Numerous Danish studies, as well as anectodal information from decades of cohousing experiences in the U.S., indicates a community does not manage successfully long-term with less than 12 households because there is insufficient people to keep up the meals program, sharing events, paying for Common House utilities, or managing the community. Similar studies demonstrate that, while many communities in Denmark are larger, more than 50 households becomes more challenging for collaborative decision making. In the seminal book "Cohousing," written by developers Chuck Durrett and Katie McCamant, experts with decades of experience building and watching cohousing communities over time advise ideally around 25-35 homes. These numbers are based on the amount of adults needed in order to establish deep and long lasting friendships among neighbors as well as the above aspects mentioned. We thus have chosen to go with the empirical data and expert advice that will maximize our community's longevity and health. We are planning for around 33 homes.
Q. How much will these homes cost?
Our homes will vary in price depending on size and location within the community. The price will reflect not only the price for your unit's square meters, but also your share of your "extended home"- The Common House, as well as the common lands and gardens. We are approaching our design phase, an exciting time when we will design our entire village and thus learn the materials and choices that will determine our cost. An extremely rough estimate will have our studio, 1 bedroom, 2 and 3 and 4 bedroom homes ranging from very approximately €110,000 to €320,000 depending on the size of the private home. Home prices will include the price of the home as well as the a percentage of the price of the Common House- which is an extension of everyone's home.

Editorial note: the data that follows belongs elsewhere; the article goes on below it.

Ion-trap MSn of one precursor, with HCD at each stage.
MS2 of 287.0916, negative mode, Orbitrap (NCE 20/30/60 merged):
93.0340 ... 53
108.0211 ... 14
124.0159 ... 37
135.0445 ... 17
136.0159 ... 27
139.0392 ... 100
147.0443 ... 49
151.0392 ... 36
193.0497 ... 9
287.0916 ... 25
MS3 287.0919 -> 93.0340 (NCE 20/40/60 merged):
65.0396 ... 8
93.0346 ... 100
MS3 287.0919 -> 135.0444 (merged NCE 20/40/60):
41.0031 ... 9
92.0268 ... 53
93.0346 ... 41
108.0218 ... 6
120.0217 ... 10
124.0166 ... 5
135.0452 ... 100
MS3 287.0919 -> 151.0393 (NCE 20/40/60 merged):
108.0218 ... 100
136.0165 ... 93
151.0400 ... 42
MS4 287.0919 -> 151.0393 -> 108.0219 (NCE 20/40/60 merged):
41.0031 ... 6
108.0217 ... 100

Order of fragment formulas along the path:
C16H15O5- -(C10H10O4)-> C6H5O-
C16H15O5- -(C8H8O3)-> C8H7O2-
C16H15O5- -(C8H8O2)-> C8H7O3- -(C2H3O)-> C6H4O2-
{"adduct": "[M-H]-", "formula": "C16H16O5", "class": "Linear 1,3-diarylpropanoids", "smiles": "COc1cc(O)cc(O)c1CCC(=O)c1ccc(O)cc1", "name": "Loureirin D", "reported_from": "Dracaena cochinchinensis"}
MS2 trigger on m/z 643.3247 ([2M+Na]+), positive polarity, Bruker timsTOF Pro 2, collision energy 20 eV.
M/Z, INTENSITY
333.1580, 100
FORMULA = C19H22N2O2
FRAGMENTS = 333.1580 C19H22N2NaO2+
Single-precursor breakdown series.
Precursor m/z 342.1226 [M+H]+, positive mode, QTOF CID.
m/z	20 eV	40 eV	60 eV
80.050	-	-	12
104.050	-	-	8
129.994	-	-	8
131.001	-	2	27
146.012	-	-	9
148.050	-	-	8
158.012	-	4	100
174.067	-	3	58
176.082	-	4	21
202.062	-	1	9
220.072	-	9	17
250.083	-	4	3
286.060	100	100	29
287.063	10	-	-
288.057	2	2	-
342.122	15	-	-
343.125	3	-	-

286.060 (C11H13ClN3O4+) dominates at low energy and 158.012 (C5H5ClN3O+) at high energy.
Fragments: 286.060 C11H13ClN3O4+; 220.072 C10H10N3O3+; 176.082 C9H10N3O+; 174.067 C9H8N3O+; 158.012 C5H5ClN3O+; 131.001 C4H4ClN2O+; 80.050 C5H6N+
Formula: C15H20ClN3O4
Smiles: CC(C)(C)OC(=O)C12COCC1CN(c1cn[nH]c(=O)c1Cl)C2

One important note--People from North America who do not have Greek residency or citizenship will be utilizing the Greek Golden Visa. This program provides permanent residency in Greece and in the EU for a real estate purchase of €250,000. Thus, all North Americans and non Europeans or Greeks will need to purchase €250,000 or more.
Q. Who owns the land and homes?
Our plan is currently that homes will be owned privately, and the land and Common House will be owned "collectively." as each household will own a percentage of the Common House and land. This will allow people to sell their homes if they need to leave, but they will be obligated to sell to people who value and invest in cohousing princicpals and go through our cohousing orientation and process. We have several American attorneys in the group working with our Greek attorney.
Q. If I buy a home and decide to sell later, how would this work?
Judging by the current houses for sale in 160 cohousing communities in the U.S., very few people who move into cohousing choose to sell once they have moved, and most cohousing communities have waitlists. This is because neighbors feel a sense of belonging and are proud of having created something larger than themselves. However, for those who plan to sell their cohousing home, the homes are owned privately and are thus sold like all other private homes, and the community will want to educate any potential buyer about cohousing and the community's mission to live committed to neighborly connection. For this reason, some cohousing communities have weekly short tours of their community and keep a waiting list of potential buyers interested in cohousing. We plan to follow cohousing tradition and ask that potential new owners go to several meetings and meals and are educated about cohousing so that they can also make the intentional choice. Research on multiple country cohousing association's websites will confirm that most cohousing communities have waiting lists of people who are eager to buy homes.